After Easter, the two midwives from Frontier School of Nursing decamped from Ramelle’s in Antigua bound for lake Atitlan. I had hoped to visit them at the school’s on-call quarters and tour Hospitalito. But, supervisor, Kathryn Schrag could only stay at the lake long enough to settle Nicole Lassiter into the routine before she headed back home. Kathryn had been to Guatemala often enough to have quite a few life and death tales from the hospital and the streets. I also learned from her that, after the third baby, Mayans worry about breech birth and have many folk remedies for it; that the babies are born with a full head of black straight hair and that midwives do a lot more than just “catch babies.” Not until weeks after the midwives left would I get my grand tour courtesy of Doctors Brent Burket and Jennifer Thoene.
From first glance, Hospitalito was hardly the rebar ridden outpost I had expected – far from it. Although it is respectfully named after its modest predecessor, the edifice is three stories with a wide drive up ramp. It has ample room to birth more than twice the annual 175 babies it currently delivers and appears to have everything but a gift store. Along corridors, framed embroidered squares are hung double and sometimes triple high on the walls. The fabric plaques- miniature guipels display perfectly stitched hummingbirds circling a Rotary symbol, traditional flowers adorning a Starbucks patch; other motifs otherwise embellish this gas company logo or that private family’s name. These donors funded a neonatal unit that supports OB’s and midwives in handling everything short of rare requirements calling for ventilation. And, if the baby needs that, evacuation to the district hospital is arranged.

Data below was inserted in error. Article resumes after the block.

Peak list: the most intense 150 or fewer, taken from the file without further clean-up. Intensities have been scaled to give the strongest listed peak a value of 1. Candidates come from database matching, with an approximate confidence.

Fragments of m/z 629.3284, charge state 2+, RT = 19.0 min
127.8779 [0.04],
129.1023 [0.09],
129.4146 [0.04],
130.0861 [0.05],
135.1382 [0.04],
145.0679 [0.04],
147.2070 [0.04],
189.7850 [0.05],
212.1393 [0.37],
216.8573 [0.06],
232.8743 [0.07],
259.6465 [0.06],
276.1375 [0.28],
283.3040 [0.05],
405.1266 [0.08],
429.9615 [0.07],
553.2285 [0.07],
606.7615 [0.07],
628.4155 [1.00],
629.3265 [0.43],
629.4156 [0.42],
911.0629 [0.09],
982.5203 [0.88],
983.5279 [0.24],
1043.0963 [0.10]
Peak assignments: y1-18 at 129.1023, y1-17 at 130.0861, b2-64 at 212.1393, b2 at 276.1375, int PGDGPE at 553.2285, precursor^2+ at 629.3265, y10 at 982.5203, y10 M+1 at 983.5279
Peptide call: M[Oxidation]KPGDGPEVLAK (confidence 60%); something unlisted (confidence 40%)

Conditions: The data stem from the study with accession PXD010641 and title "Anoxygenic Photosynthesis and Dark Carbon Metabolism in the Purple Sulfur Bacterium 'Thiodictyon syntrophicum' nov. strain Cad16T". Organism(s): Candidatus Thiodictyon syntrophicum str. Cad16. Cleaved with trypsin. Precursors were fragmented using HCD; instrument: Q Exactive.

Jennifer and Brent met in medical school and shared a vision of mission work. Together, they served a few years in Ghana and then, came home to start what turned out to be a rainbow family. They had a boy and girl and took in a girl from China and their youngest boy is from Africa. Half way through their three year term, the Family Practitioners are feeling secure and very well supported by their colleagues — the national and international community around Santiago. At work, they only wish that volunteers would show up in the hurricane season, too. Clearly, the atmosphere here is perfect for this mixed family. Not just because everyone who is not Mayan is “foreign,” anyway but because they can live the way they want: simply. The family speaks Spanish and seems to be a tiny world successfully blending into the Mundo Maya. On this Sunday afternoon, the girl’s traje uniforms – cortes and guipils hung on the line and the boys raced and fooled around all over the garden. What amazed me as much as their bold mission was that they were also packing some serious research into their work and family schedule.